Wages offered depend upon the employee’s level of managerial responsibility, length of service, and level and type of education; the size and location of the firm; and the industry in which the firm operates. Many managers earn bonuses equal to 10 percent or more of their salaries. (OOH-BLS)
Aircraft Pilots and Flight Engineers – BA or BS and Pilot’s License: Pilots who fly jet aircraft usually earn better salaries than pilots flying turboprop planes. In 2008, median annual wages of airline pilots, copilots, and flight engineers were $111,680. Airline pilots usually are eligible for life and health insurance plans, and receive retirement benefits. Pilots are also given an expense allowance, or “per diem,” for every hour they are away from home. (OOH-BLS)
Are There Conclusions to be Drawn?
Most college and university professors certainly make a comfortable living and earn above the median income for American workers. This is hardly surprising or inappropriate as teaching professionals have completed considerably more than the "median number of years of education." Those additional years spent earning professional degrees were costly in terms of time and money and delayed the age at which the individual actually starting earning a full-time income.
However, most professors consider the extra time, effort, and debt a reasonable trade off as most of us really like what we do: reading, writing, lecturing, and working with young adults. The average salary, which is low in comparison to the level of education and training obtained, is not nearly as important as the fact that we like and care about the profession we chose. At any rate, "outrageous faculty salaries" are not responsible for rising tuition costs.
As I mentioned earlier there are many reasons and causes for rising tuition. I am sure there are experts who could provide "all" the reasons, but I can mention a few of which I am aware. First, except for the recent years of recession, inflation and rising costs seem to be ever with us.Very, very few things cost less today than they did twenty years ago. I mention one exception to mollify my two sons who work in computers and IT - computers have gotten more powerful and over time prices have dropped substantially. I believe this is a fairly common market phenomenon when a new product is introduced - eventually there will be great economies of scale.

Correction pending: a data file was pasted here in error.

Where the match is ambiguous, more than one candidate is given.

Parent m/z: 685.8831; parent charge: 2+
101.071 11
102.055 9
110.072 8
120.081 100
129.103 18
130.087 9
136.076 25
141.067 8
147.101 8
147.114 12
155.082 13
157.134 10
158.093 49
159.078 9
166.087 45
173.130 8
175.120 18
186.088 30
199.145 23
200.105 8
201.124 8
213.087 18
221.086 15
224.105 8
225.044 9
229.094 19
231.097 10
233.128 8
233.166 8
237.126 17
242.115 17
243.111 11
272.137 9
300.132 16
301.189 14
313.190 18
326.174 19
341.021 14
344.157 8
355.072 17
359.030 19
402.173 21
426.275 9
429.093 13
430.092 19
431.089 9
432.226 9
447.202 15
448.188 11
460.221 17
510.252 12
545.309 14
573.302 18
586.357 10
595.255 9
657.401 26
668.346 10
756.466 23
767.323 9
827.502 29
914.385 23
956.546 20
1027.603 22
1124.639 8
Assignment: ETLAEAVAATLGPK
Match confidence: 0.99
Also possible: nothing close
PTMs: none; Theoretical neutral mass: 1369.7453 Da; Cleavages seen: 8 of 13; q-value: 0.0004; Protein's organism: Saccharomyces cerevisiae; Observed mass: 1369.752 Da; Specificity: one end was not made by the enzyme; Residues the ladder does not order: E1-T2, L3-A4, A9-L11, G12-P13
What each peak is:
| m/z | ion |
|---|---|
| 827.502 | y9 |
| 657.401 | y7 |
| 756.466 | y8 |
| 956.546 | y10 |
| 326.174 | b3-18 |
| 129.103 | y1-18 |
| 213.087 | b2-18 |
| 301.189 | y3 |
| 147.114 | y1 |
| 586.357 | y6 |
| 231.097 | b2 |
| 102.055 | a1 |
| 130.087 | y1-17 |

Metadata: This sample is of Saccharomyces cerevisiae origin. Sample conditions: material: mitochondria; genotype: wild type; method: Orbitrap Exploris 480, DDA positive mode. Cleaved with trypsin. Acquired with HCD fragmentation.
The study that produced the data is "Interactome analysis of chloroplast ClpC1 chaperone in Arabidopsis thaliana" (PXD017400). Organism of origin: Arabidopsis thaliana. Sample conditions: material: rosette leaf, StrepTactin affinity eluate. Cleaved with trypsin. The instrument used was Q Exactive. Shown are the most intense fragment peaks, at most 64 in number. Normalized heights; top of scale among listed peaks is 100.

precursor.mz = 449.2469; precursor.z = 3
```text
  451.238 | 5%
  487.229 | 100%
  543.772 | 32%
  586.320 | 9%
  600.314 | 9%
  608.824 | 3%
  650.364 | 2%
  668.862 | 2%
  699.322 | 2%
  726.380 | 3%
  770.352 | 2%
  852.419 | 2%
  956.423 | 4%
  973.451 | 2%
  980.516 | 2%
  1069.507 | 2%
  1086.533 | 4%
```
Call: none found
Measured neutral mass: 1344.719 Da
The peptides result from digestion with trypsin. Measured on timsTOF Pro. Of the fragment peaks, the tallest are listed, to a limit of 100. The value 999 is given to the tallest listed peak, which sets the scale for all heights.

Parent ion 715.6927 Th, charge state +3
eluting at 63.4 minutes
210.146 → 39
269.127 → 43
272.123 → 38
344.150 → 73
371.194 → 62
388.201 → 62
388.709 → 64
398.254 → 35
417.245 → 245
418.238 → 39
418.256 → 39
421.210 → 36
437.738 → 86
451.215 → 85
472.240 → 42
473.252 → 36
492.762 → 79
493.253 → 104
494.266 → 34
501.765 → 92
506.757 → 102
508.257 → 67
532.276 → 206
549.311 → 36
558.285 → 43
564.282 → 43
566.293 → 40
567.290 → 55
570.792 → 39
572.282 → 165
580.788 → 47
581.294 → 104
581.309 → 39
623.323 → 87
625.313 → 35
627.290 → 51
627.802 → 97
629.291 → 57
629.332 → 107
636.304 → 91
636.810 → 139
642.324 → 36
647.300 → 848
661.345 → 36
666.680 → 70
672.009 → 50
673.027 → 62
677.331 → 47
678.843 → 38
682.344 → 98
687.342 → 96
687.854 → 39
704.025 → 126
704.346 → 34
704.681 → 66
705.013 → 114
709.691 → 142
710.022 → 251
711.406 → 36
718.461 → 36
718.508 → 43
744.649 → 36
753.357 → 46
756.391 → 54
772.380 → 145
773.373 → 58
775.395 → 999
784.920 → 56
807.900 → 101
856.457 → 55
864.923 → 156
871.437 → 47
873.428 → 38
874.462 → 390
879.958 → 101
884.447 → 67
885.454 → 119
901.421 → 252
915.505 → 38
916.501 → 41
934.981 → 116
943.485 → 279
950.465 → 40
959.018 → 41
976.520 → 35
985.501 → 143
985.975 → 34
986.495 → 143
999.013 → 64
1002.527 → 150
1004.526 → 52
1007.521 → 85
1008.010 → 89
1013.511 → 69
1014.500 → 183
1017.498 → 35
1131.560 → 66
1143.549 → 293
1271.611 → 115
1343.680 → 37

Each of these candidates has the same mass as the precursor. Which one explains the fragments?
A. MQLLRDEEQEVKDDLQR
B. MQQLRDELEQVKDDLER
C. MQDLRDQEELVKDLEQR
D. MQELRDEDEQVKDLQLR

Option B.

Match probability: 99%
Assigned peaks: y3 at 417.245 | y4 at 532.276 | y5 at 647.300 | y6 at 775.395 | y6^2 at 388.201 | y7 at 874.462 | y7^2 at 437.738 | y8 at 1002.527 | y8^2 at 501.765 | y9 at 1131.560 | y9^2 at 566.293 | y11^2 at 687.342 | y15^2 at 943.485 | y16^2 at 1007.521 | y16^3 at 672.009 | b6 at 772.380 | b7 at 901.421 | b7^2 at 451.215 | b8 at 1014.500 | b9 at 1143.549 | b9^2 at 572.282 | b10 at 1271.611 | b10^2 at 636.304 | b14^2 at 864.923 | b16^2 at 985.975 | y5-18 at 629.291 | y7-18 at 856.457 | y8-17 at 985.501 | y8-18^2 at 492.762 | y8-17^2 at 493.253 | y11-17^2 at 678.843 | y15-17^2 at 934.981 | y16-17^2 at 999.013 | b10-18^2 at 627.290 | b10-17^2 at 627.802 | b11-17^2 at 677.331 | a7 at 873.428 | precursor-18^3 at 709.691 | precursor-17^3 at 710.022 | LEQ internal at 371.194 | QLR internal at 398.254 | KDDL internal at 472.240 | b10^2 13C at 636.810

Second, the fact that parents and students are demanding "fancy and expensive" buildings, dormitories, and more and more services, conveniences, and extracurricular activities and events drives prices up. Third, trying to offer too many majors and choices at each college and university had led to rising costs; economies of scale and huge savings could be achieved if each state organized its higher education system so that each institution offered a handful of well developed and staffed degrees, instead of trying to offer everything to everyone.
Fourth, and this is a crisis of learning, not just economics. Many high school graduates with reasonable GPA's, as high as 15% to 25% of entering Freshmen (depending on previous education, experience and family socio-economic status) are unprepared to do college level course work. They and their parents spend a great deal of money paying for remedial course instruction in the basics, reading, writing, and mathematics, before they are ready for college level courses.
The "Four year Bachelor's degree" which takes four and a half to five years to complete (rising costs and debt load) is an all too common phenomenon on most college and university campuses. This will continue until students leaving high school are better prepared; better preparation is possible because students used to be prepared - thirty, forty, fifty years ago, colleges did not offer remedial courses to their incoming freshmen and we shouldn't be doing it now.
By the way, No Child Left Behind was not a step in the right direction; the number of college students needing remedial instruction continued to rise. Perhaps we need to study other national school systems and learn from those that are doing an exceptional job of preparing their students for college, for their future careers, and for life.